(Reuters) - International Olympic Committee (IOC) chief Thomas Bach says the Tokyo Games would have to be scrapped if the event cannot be held next year due to the COVID-19 crisis.
In March, the IOC and Japanese government took the unprecedented decision to delay the Games, which had been due to start in July, for a year due to the novel coronavirus outbreak.
However, Japanese Prime Minister Shinzo Abe has said the multi-sports event cannot take place in 2021 unless the virus is contained and Bach said he understood his position.
The novel coronavirus has infected more than 17,100 people in Japan, causing 797 deaths.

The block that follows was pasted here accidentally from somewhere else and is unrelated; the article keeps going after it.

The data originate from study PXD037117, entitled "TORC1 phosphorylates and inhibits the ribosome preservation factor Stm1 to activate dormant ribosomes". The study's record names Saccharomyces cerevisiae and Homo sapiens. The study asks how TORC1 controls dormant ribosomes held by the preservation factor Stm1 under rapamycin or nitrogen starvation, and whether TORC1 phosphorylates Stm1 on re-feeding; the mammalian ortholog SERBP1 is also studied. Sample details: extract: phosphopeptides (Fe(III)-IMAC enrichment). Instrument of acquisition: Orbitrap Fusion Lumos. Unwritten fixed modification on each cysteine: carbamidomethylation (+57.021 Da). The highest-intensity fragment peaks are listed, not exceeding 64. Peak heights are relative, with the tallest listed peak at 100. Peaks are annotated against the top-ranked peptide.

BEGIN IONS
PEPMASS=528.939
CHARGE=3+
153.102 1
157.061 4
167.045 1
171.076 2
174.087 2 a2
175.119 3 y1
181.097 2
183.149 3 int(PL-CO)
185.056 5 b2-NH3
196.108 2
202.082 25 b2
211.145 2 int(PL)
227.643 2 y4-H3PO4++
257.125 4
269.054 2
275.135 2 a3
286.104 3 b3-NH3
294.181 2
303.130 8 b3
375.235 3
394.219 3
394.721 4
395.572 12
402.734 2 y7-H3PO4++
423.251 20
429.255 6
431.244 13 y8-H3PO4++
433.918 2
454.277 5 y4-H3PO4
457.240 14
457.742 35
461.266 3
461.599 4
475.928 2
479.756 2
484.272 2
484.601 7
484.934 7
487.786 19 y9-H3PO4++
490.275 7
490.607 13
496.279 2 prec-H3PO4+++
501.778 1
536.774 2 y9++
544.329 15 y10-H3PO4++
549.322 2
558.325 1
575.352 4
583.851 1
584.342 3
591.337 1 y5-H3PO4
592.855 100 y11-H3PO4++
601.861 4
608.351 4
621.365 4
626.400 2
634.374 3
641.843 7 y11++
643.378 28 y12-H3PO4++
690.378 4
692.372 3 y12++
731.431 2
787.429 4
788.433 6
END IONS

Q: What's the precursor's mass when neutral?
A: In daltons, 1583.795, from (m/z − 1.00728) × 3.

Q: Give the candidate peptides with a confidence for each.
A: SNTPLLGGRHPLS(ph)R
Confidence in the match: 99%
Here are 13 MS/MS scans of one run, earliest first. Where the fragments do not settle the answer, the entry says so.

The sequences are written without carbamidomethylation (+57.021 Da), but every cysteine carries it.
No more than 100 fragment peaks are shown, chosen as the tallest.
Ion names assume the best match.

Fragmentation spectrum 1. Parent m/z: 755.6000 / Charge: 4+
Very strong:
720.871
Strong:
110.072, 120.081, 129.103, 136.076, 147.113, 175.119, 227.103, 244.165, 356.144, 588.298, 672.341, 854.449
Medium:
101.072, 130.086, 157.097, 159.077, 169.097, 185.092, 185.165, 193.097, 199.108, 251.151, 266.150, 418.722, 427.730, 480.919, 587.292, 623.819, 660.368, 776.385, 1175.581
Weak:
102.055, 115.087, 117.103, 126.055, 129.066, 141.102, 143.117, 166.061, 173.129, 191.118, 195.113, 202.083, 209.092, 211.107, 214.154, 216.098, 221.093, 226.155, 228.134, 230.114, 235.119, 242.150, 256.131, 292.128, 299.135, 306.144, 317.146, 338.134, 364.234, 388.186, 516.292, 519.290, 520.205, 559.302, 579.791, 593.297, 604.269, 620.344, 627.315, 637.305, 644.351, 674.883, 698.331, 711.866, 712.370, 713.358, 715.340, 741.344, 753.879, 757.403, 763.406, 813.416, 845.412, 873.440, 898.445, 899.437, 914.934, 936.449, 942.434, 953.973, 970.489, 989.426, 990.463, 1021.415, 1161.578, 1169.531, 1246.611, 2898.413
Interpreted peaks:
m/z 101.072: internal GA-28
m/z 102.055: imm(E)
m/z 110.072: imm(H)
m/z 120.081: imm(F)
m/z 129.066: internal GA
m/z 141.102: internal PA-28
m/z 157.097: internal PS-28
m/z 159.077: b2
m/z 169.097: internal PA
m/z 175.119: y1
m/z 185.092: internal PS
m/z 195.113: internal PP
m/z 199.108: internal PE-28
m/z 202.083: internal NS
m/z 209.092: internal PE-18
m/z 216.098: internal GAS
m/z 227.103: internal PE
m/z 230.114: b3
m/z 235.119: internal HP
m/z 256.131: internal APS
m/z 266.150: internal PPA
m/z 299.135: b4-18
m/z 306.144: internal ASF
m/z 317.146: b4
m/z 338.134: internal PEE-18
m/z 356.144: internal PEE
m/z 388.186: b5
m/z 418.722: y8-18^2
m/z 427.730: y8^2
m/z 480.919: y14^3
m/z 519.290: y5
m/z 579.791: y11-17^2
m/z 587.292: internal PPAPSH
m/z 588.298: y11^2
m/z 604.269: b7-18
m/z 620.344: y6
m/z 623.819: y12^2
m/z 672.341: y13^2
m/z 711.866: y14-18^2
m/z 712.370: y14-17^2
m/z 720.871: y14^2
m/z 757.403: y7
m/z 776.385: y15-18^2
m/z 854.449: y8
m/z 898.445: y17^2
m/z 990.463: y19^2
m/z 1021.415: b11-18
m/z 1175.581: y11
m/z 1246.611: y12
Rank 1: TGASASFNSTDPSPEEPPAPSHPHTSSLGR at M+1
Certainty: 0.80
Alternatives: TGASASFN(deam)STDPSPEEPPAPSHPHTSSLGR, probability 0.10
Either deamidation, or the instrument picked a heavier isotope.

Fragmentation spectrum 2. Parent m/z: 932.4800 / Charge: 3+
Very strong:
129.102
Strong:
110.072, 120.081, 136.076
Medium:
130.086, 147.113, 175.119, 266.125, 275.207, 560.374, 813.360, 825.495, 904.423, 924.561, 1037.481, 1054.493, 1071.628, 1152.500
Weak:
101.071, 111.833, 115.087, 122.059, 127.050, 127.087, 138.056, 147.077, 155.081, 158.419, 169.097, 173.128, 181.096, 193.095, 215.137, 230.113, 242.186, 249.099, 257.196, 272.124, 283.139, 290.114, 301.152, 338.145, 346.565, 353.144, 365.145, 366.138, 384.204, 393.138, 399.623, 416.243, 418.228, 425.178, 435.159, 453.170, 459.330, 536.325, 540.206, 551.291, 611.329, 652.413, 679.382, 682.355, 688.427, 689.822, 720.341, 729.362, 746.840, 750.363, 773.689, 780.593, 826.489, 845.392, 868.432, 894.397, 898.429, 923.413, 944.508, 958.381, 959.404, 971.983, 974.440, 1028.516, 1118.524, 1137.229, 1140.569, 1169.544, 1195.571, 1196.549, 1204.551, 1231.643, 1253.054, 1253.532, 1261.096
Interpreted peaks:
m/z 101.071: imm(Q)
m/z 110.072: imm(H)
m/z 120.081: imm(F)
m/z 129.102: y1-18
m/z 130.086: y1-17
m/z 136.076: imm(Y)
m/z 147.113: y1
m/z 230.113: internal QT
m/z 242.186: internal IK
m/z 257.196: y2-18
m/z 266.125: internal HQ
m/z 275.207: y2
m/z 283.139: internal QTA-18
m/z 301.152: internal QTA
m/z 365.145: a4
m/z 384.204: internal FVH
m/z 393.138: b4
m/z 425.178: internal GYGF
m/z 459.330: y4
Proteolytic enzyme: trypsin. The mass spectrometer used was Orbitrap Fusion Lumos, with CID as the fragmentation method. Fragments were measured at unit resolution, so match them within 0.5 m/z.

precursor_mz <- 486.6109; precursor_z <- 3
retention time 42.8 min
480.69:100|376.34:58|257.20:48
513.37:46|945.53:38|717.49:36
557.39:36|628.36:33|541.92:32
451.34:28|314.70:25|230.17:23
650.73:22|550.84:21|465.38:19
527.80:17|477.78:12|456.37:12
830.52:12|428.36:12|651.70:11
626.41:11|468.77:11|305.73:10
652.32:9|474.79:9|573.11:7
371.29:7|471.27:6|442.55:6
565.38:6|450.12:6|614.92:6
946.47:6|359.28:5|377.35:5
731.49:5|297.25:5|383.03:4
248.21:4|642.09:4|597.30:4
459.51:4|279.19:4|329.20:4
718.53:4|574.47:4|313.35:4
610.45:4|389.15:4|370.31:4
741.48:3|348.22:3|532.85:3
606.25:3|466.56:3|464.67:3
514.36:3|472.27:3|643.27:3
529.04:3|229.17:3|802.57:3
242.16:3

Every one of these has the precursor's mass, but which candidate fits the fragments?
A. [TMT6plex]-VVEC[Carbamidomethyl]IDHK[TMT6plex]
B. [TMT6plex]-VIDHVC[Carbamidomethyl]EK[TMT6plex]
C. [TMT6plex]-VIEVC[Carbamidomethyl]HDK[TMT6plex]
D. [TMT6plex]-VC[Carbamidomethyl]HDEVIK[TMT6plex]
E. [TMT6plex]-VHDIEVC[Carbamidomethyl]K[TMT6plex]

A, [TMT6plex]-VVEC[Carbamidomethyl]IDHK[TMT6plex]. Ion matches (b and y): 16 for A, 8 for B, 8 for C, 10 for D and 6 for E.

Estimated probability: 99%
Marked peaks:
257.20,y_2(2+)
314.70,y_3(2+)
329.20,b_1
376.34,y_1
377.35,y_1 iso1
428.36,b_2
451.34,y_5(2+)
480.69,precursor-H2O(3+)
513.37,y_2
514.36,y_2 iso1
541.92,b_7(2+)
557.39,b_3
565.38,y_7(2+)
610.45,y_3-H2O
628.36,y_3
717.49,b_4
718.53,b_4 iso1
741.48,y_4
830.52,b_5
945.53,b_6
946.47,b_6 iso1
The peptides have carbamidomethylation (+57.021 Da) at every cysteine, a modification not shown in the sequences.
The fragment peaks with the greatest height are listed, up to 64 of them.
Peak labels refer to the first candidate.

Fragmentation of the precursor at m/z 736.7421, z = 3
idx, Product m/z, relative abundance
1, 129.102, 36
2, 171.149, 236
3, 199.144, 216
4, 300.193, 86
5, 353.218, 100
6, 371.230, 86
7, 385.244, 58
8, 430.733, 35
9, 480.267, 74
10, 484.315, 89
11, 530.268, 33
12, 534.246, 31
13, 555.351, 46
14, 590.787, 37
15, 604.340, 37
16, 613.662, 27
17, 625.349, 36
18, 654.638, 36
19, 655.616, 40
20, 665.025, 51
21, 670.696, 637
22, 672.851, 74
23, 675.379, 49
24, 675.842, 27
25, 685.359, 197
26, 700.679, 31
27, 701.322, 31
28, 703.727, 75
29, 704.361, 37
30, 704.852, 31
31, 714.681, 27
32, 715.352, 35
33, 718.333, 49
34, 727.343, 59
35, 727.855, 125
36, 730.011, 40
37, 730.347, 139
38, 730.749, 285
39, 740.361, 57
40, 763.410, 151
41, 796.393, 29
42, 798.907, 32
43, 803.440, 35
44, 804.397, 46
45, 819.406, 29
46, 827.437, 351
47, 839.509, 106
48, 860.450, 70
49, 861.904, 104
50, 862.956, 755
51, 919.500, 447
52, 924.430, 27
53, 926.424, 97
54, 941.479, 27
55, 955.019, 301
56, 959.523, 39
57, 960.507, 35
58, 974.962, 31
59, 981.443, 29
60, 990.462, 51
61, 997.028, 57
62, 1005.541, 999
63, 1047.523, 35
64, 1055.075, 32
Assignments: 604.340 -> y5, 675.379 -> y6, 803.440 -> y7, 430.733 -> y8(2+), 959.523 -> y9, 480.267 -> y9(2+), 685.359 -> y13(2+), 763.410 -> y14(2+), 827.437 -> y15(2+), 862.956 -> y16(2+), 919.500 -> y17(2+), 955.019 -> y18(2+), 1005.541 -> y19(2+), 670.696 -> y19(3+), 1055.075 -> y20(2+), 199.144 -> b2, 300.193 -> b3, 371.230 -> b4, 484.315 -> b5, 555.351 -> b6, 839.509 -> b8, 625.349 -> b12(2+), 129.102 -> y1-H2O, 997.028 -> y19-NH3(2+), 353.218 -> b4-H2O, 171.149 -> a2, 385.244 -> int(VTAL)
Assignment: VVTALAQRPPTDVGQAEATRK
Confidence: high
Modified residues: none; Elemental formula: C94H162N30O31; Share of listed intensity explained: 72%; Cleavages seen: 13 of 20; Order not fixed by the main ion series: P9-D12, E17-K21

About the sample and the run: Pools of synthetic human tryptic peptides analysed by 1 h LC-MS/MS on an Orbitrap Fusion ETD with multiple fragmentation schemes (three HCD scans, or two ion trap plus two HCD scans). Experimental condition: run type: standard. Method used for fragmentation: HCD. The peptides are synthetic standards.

"Quite frankly, I have some understanding for this, because you can't forever employ 3,000 or 5,000 people in an Organising Committee," Bach told the BBC.
"You can't every year change the entire sports schedule worldwide of all the major federations. You can't have the athletes being in uncertainty."
Bach said the IOC was committed to holding the Games next year though it had to be prepared for various scenarios including quarantining athletes.
"What could this mean for the life in an Olympic Village?" he said.
"All these different scenarios are under consideration and this is why I'm saying it's a mammoth task, because there are so many different options that it's not easy to address them (now).
"When we have a clear view on how the world will look on July 23, 2021, then (we will) take the appropriate decisions."
(Reporting by Shrivathsa Sridhar in Bengaluru; Editing by Peter Rutherford)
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